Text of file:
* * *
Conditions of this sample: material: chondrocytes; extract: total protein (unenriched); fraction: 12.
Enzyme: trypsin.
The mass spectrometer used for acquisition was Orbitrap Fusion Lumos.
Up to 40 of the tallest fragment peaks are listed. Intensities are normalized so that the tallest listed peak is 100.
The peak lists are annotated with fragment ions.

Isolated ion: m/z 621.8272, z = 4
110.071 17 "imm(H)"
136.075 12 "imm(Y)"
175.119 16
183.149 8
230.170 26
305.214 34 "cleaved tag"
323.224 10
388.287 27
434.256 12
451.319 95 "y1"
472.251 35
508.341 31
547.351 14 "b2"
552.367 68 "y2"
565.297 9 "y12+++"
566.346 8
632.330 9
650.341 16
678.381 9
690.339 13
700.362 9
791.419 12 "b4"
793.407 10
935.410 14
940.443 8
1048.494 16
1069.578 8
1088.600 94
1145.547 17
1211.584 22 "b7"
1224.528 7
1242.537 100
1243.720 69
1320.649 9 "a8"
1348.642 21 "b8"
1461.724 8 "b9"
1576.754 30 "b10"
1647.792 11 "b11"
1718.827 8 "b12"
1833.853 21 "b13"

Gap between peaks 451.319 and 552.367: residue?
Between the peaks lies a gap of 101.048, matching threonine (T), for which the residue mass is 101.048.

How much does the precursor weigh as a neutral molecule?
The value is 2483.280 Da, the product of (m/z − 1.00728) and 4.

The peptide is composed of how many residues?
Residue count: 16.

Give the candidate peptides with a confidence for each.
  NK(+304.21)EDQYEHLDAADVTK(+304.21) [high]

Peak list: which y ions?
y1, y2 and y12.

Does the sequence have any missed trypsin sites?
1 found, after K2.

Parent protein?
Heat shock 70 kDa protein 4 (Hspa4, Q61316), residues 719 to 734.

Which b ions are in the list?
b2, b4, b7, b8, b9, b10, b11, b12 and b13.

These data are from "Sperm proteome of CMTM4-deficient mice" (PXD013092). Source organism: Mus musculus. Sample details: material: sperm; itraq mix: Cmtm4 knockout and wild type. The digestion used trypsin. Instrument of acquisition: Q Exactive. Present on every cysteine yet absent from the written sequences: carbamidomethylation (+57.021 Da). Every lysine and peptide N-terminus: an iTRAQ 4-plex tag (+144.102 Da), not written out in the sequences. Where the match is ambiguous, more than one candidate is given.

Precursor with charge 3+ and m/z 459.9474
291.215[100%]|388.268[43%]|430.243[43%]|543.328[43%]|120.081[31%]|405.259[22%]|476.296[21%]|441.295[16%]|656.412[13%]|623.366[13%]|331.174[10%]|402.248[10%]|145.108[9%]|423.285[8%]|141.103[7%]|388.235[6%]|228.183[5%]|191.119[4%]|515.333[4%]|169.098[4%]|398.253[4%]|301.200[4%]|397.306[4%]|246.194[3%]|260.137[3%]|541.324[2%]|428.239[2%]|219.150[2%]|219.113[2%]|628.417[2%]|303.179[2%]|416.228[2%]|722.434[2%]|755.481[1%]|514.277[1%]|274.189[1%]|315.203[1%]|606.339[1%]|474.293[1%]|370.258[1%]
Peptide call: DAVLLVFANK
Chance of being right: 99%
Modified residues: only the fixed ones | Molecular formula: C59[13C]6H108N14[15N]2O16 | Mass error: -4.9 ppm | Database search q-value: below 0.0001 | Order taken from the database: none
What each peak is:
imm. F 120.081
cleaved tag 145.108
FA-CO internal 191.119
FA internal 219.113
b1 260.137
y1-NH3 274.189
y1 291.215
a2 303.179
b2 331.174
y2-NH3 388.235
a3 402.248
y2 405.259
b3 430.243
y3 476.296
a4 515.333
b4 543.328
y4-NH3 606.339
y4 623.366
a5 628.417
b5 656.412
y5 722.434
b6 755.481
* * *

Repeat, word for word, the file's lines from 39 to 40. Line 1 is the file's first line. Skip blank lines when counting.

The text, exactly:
1243.720 69
1320.649 9 "a8"